“Am I a bad mom?”
I grew up witness to motherhood as simultaneously fierce and beautiful, gentle and brave. I also bore witness to how few people seemed to recognize the power and grace of the profession.
People frequently attacked my mom for what they described as her poor mothering. They often did this in front of my siblings and me. Others, they did it outside our presence, leading her to cry as she recounted their scathing words to us later. “Am I bad mom?” she would sob.
When I was little, I would hug her and say, “You’re a great mom!” My answers changed as I grew. “It’s too early to tell,” I’d reply. “The answer will be in what we go out and do with our lives, and how we do it.” Sometimes this answer made her sigh. It wasn’t as gratifying as an enthusiastic, “Yes, you rock!”
One strong sense of self
More often, she’d chuckle and tell me how lucky I was to have such a strong sense of self. Much of that grew directly from her loving support. Some came from watching how cruel people were to her because they could get away with it. What could an impoverished single mother of four possibly do to retaliate against them?
I saw how little people’s judgment had to do with truth. I saw how their actions and words changed depending upon the relative power they perceived in people around them. I vowed I would never tie my sense of self worth or accomplishment to the frequently ill informed opinions of passersby. “Your belief is irrelevant” became my catchphrase.
My mom died of cancer four years ago. I think of her often and wish I could have one more chance to answer her. I can’t tell her anymore, sadly, but I can tell you a little about what made her a stellar mom, hoping that you might find in my words reflections of things that make you, too, a light that will endure through generations of loving memory.
Her advocacy: She feared no one when it came to her children’s health and safety. Her advocacy helped us believe we were worth loving and fighting for.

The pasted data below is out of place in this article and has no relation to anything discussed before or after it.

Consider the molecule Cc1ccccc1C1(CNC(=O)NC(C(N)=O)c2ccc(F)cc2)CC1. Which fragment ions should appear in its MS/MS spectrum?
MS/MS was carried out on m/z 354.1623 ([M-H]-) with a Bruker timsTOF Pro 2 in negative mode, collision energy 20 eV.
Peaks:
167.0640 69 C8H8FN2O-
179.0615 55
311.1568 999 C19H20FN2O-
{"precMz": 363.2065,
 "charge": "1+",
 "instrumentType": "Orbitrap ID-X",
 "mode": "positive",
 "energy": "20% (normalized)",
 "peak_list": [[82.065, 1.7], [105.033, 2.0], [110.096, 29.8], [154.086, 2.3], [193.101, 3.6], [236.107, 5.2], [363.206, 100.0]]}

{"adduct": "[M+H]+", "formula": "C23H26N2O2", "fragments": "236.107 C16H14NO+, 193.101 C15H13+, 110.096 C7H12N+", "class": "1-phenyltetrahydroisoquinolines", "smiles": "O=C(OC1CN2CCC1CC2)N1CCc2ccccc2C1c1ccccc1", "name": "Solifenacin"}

Her love of reading: She read to us often, took us to the library and bought us whatever garage sale books she could afford. She taught us books would fuel our imaginations and that imagination would be our key to escaping poverty.
Her passion for forgiveness: She hated it when any of her kids withheld forgiveness, explaining unforgiveness was more apt to be our own downfall than anyone else’s. In urging us to forgive even those who wounded her with their careless, needless words, she taught us not only to forgive but also hope that better was possible.
Her love: Four years without her in body and more than that without her in sound mind, I walk tall knowing I am the daughter of an Amazon. Through good and bad temper, relative abundance and scarcity, we never lacked for love. No matter how many years she is gone, she will live on in her countless words and acts of love.
Not all will see the power of motherhood. What they do or do not see is unimportant. There is great beauty in the gifts a mother gives her children. No ill or misguided words could possibly change that to her children, she is mother. Healer. Champion.
What do you remember most fondly or value most about your mother?
What parts of her do you actively share with your kids?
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